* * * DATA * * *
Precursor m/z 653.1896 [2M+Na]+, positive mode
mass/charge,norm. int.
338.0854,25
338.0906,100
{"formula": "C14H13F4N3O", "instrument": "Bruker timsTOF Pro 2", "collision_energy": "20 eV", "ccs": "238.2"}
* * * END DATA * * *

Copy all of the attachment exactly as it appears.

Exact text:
Precursor m/z 653.1896 [2M+Na]+, positive mode
mass/charge,norm. int.
338.0854,25
338.0906,100
{"formula": "C14H13F4N3O", "instrument": "Bruker timsTOF Pro 2", "collision_energy": "20 eV", "ccs": "238.2"}